Sam Harris, Spirituality, and the Reclamation of "Spooky" Words

Sam Harris is embarrassed by the word "spirituality" because of its past misuse as a religious term. Despite its spooky etymology though, he argues that there's no better word in the English language to describe one's personal and intimate exploration of human consciousness.

Sam Harris isn't hesitant to admit that he's embarrassed by the word "spirituality." The acclaimed author and neuroscientist recently visited Big Think to discuss the intimate experience of exploring the depths of human consciousness through mindfulness. Harris explains in his new book Waking Up: A Guide to Sprirituality Without Religion how normal people can "become like Jesus or become like the Buddha" by inhabiting the far end of the positive side of the continuum of human psychology and human well-being.



Harris notes that the introspective exercises and experiments for which he advocates have a certain point of contact with traditions like Buddhism. This makes the "spirituality" term the simplest point of access for newcomers. The relationship between the practice of mindfulness and the efforts of Tibetan monks, for example, is very explicit. This is in part why terms like "happiness" or "positive psychology" ultimately fail in trying to describe how someone can have really radical insights into the nature of consciousness by virtue of a disciplined practice like meditation.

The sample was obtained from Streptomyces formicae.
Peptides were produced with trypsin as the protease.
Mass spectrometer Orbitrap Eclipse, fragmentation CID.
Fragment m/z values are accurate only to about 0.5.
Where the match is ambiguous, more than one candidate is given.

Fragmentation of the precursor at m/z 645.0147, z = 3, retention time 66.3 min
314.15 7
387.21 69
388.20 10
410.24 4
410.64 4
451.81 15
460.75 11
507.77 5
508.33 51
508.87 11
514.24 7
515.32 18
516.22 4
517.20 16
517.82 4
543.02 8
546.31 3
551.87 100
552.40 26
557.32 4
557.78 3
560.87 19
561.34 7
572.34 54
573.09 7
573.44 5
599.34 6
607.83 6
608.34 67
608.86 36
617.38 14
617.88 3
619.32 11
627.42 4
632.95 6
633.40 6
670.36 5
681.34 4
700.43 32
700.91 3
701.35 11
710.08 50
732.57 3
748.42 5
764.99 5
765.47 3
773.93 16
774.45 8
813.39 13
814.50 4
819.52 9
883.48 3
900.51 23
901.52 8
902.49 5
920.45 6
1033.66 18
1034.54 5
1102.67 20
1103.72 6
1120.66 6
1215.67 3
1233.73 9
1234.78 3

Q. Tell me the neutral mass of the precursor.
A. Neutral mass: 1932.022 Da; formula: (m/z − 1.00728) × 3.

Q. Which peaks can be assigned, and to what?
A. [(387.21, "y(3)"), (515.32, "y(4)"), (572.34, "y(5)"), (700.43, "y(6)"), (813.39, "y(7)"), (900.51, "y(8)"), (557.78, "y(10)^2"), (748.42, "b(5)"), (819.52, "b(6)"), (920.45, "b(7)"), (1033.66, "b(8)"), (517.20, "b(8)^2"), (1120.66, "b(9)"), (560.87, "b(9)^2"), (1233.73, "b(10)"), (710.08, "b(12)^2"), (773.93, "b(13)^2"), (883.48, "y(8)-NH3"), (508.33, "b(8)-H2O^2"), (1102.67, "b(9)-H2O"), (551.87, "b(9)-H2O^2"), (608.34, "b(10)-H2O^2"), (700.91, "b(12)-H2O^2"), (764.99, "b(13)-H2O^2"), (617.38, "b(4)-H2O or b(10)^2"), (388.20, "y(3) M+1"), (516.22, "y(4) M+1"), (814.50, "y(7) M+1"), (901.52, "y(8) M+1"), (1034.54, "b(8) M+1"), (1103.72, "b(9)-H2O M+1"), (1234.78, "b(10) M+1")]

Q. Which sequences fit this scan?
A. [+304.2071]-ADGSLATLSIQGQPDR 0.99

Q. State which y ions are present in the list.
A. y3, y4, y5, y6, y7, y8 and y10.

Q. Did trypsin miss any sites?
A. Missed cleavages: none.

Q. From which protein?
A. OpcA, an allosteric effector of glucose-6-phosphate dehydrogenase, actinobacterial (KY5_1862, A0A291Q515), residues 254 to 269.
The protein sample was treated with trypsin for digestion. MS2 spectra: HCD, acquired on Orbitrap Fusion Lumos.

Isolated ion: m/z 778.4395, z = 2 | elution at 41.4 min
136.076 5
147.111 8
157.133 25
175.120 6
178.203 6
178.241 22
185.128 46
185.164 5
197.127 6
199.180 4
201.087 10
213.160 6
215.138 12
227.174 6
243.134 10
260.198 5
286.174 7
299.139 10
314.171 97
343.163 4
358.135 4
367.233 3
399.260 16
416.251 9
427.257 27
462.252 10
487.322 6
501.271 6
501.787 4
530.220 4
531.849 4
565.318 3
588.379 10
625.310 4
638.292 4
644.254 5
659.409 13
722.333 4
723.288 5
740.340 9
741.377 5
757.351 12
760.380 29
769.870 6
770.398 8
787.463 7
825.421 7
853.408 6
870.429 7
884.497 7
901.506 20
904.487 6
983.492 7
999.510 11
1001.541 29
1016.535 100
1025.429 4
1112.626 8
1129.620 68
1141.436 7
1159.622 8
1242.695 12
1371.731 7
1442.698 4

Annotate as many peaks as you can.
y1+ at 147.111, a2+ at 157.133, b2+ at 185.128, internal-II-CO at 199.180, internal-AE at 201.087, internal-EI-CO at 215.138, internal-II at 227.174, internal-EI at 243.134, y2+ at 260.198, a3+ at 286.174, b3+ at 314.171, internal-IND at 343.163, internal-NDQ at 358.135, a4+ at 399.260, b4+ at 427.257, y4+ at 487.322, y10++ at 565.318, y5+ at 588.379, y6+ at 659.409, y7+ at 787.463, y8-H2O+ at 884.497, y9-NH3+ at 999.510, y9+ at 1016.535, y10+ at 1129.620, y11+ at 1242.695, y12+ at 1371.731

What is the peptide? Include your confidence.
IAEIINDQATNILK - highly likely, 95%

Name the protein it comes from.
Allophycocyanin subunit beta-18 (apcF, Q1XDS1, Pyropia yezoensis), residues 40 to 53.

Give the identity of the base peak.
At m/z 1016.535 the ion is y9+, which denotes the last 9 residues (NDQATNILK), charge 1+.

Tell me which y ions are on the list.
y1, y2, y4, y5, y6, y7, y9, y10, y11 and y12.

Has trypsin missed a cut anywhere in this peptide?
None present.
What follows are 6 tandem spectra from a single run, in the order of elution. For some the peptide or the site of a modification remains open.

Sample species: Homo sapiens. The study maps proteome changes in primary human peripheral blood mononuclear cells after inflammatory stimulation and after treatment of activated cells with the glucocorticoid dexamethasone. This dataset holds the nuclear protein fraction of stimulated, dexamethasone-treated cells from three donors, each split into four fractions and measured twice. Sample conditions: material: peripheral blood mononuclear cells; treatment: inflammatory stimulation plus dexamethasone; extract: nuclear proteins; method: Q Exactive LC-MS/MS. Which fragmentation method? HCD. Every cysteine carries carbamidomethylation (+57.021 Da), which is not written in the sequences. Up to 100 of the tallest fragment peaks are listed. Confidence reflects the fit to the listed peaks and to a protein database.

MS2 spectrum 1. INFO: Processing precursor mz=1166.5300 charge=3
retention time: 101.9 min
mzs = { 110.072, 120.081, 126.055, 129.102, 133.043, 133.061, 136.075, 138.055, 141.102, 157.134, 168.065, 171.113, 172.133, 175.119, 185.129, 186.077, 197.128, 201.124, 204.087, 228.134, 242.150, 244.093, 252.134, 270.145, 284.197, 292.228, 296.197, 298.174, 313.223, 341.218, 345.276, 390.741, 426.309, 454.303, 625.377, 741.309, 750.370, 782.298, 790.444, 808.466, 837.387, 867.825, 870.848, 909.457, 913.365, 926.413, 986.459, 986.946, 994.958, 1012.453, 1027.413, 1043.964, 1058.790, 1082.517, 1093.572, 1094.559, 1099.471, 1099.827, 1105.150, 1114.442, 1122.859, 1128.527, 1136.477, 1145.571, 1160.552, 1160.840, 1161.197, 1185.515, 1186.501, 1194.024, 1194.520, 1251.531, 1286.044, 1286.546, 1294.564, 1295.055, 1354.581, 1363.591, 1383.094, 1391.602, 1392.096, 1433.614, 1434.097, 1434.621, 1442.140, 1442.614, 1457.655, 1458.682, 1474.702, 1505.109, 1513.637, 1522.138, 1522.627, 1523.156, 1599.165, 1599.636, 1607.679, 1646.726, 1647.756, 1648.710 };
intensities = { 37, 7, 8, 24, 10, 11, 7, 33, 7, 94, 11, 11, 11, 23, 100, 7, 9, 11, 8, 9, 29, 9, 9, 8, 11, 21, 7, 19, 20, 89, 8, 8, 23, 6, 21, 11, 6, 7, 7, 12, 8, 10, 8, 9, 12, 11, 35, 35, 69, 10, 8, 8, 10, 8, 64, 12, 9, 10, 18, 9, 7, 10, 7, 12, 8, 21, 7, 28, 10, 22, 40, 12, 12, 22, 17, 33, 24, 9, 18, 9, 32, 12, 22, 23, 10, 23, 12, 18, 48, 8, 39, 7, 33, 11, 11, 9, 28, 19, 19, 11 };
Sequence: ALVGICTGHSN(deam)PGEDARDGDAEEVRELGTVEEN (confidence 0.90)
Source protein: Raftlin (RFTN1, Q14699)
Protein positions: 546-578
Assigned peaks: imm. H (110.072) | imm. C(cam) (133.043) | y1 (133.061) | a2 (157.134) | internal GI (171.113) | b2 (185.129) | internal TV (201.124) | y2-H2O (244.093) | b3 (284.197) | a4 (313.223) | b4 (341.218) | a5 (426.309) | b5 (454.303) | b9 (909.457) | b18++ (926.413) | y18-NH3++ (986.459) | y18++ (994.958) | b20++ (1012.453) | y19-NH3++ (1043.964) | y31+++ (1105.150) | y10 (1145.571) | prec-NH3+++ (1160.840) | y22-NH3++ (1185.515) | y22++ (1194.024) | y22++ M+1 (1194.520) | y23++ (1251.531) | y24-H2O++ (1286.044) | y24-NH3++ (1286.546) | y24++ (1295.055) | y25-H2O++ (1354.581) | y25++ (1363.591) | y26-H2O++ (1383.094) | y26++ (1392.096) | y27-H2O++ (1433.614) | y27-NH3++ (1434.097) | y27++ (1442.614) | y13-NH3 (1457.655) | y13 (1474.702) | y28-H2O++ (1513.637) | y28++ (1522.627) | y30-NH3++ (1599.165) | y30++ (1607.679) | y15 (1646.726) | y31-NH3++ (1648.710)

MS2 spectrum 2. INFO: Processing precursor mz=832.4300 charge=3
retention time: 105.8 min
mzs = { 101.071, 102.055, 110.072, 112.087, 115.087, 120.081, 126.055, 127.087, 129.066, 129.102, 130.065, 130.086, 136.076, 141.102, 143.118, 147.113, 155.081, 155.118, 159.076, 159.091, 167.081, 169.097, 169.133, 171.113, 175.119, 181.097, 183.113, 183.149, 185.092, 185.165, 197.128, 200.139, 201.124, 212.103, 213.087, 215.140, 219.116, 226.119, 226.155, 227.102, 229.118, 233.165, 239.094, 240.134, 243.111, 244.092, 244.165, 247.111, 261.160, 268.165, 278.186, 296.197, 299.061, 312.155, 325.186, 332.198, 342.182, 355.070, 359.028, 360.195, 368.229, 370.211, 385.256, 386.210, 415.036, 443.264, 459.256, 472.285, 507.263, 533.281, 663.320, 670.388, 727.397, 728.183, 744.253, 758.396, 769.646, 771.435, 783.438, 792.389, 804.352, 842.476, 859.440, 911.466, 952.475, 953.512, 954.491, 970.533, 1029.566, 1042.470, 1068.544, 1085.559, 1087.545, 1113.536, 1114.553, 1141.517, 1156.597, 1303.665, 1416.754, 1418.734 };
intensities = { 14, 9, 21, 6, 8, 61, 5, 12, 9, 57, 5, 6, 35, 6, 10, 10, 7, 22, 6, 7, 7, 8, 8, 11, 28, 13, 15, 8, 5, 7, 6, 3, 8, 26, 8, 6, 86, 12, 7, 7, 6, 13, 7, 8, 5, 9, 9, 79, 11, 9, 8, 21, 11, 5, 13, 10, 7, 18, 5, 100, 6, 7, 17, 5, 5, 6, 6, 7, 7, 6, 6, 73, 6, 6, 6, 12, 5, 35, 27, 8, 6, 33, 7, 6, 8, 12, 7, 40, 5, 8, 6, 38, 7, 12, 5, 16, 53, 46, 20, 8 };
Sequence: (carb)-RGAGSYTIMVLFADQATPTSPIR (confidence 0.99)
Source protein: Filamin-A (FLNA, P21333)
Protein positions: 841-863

"So while I argue that we have to get out of the religion business and the doctrines that have framed most people’s discussion of these experiences are as unwarranted as I’ve always said. There is no alternative term for the efforts that people can make through meditation or psychedelics or some other means to really transform their consciousness and have insight into the – it’s intrinsic selfless nature. And it’s inconvenient but I feel like the other words that are available are even spookier, something like mysticism."

Harris closes with a brief discussion on etymology and the reclamation of powerful words, something he describes as a responsibility for those in the modern world. You can't just discard words like "spirituality" and "evil" just because they've been misused in the past. Instead, it's important to try and redefine them through useful scientific and naturalistic contexts:

"We need potent words. We just need to be precise about how we use them and the kinds of experiences that merit their use."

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